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Cablegate: Brazil Corruption Scandal Update, Week of 28

This record is a partial extract of the original cable. The full text of the original cable is not available.

C O N F I D E N T I A L SECTION 01 OF 03 BRASILIA 003150

SIPDIS

E.O. 12958: DECL: 09/22/2015
TAGS: PGOV PREL ECON BR
SUBJECT: BRAZIL CORRUPTION SCANDAL UPDATE, WEEK OF 28
NOVEMBER - 02 DECEMBER 2005: DIRCEU FALLS

REF: BRASILIA 03103 AND PREVIOUS Classified By: Classified By: POLITICAL COUNSELOR DENNIS HEARNE. REASON S: 1.4 (B) (D).

1. (C) Summary: On the evening of 30 November the Brazilian congress's Chamber of Deputies (lower house) voted to "cassar" (ban from office or impeach) congressman Jose Dirceu -- until a few months ago, arguably the most powerful minister in President Lula da Silva's government and the main leader in the PT party, but recently a central figure in the ongoing scandals that have rocked Brazil (ref). Dirceu was impeached on charges of breaking "congressional decorum" on specific items related to the scandal allegations, but his fall is viewed here as a broader acknowledgment by the political class that the financial improprieties at the core of the scandals are real, important in scope, and ultimately the responsibility of senior figures beyond those already implicated and sanctioned publicly. Hence Dirceu's fate cannot be considered good news for Lula, though Dirceu's fall may temporarily diminish pressure on the GOB through the year's end. End summary.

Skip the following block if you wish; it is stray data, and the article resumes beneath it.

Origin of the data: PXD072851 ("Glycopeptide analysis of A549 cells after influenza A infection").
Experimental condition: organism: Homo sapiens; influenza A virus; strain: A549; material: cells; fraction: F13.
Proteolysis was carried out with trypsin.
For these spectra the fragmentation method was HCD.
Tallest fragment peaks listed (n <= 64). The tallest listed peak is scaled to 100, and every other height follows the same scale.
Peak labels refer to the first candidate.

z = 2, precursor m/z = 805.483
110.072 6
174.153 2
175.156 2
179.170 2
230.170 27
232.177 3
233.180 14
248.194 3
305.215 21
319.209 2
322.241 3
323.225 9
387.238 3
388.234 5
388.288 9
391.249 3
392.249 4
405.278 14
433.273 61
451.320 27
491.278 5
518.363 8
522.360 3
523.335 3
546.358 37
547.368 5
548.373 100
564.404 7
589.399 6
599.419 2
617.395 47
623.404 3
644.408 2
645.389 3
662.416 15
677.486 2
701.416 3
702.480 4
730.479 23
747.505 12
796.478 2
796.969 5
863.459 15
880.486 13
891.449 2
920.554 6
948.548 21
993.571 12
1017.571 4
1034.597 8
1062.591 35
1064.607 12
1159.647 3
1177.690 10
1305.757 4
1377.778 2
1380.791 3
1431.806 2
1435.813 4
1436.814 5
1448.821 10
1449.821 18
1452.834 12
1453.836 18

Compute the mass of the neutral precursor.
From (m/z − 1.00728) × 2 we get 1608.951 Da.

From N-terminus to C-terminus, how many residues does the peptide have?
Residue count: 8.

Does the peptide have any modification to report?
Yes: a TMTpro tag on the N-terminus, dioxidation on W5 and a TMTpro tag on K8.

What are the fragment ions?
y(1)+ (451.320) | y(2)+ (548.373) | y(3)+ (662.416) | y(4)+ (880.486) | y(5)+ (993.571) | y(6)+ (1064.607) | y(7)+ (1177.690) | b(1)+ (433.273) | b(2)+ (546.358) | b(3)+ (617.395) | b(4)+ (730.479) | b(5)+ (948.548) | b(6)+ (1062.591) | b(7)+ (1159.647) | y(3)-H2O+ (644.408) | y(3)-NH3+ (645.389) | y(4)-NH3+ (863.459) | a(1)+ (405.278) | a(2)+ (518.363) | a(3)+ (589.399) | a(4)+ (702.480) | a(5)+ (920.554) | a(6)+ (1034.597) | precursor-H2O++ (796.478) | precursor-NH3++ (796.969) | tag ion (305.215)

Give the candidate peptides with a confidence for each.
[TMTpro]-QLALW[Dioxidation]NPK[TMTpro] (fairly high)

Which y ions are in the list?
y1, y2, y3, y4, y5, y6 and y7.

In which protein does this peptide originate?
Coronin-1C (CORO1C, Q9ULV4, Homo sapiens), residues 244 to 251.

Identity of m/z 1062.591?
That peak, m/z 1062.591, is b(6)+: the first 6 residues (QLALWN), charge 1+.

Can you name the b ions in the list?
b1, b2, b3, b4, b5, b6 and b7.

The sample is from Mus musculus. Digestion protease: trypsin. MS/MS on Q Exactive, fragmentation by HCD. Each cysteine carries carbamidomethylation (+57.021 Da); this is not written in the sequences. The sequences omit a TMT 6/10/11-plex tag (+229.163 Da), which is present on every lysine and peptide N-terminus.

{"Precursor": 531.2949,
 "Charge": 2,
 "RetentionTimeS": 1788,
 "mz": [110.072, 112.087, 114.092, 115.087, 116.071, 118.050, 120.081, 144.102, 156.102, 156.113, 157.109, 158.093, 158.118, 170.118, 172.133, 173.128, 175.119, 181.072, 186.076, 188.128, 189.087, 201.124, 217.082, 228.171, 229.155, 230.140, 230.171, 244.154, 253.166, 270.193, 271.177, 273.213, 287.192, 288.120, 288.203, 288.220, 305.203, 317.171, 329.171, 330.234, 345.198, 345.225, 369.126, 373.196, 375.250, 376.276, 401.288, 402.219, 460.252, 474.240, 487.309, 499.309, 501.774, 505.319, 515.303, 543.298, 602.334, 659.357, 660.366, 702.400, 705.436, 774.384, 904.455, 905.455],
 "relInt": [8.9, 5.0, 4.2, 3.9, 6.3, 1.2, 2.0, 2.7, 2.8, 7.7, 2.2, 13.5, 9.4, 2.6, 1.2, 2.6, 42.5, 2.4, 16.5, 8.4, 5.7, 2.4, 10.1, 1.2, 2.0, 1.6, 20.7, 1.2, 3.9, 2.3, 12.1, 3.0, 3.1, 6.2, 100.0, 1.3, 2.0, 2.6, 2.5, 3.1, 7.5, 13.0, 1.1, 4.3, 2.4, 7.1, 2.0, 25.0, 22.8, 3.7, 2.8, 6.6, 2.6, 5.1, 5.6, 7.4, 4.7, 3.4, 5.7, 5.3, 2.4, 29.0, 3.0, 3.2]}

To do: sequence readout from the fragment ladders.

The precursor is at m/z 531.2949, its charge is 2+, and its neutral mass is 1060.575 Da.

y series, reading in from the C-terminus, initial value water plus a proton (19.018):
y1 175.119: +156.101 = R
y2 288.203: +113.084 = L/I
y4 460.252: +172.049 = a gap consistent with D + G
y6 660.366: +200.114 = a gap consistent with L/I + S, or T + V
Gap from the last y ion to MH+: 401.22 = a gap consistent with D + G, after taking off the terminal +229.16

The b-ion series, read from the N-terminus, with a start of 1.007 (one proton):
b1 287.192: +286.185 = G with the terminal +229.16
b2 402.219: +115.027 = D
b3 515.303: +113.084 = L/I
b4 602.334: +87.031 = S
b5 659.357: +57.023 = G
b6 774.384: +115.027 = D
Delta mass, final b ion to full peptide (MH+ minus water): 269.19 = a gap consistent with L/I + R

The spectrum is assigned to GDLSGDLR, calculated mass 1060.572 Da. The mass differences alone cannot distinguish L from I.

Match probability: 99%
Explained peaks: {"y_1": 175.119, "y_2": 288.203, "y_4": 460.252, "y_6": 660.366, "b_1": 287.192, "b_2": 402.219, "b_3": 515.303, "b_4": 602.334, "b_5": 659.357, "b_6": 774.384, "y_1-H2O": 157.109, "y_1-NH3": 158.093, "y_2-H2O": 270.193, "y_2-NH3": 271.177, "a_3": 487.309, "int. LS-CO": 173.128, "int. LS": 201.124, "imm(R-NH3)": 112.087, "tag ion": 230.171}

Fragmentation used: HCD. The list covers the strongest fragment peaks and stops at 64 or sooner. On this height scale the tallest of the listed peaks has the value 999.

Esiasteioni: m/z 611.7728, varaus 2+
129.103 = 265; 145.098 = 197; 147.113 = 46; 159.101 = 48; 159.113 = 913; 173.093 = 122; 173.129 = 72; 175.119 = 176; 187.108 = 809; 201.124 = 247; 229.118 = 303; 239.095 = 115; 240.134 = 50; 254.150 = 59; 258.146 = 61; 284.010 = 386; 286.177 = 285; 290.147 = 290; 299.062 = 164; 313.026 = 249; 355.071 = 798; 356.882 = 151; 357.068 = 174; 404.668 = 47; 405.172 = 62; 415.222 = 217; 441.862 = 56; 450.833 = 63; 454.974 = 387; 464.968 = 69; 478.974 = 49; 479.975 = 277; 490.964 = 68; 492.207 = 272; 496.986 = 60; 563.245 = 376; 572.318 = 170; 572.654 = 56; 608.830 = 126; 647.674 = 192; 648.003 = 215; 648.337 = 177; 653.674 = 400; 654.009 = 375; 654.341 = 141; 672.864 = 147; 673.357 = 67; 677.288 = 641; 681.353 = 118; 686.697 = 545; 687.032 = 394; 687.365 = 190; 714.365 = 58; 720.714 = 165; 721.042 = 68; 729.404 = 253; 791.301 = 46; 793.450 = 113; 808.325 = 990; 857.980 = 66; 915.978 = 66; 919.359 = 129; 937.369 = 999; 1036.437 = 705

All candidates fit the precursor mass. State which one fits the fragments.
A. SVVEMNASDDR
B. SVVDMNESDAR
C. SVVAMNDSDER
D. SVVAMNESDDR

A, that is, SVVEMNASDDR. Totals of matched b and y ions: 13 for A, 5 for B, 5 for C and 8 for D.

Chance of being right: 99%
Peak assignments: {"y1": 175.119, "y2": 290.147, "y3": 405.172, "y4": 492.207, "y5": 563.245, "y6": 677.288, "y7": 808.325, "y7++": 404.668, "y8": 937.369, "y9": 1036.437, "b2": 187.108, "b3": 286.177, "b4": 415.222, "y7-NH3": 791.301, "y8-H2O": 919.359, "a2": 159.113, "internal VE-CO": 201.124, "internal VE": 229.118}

DIRCEU FALLS ------------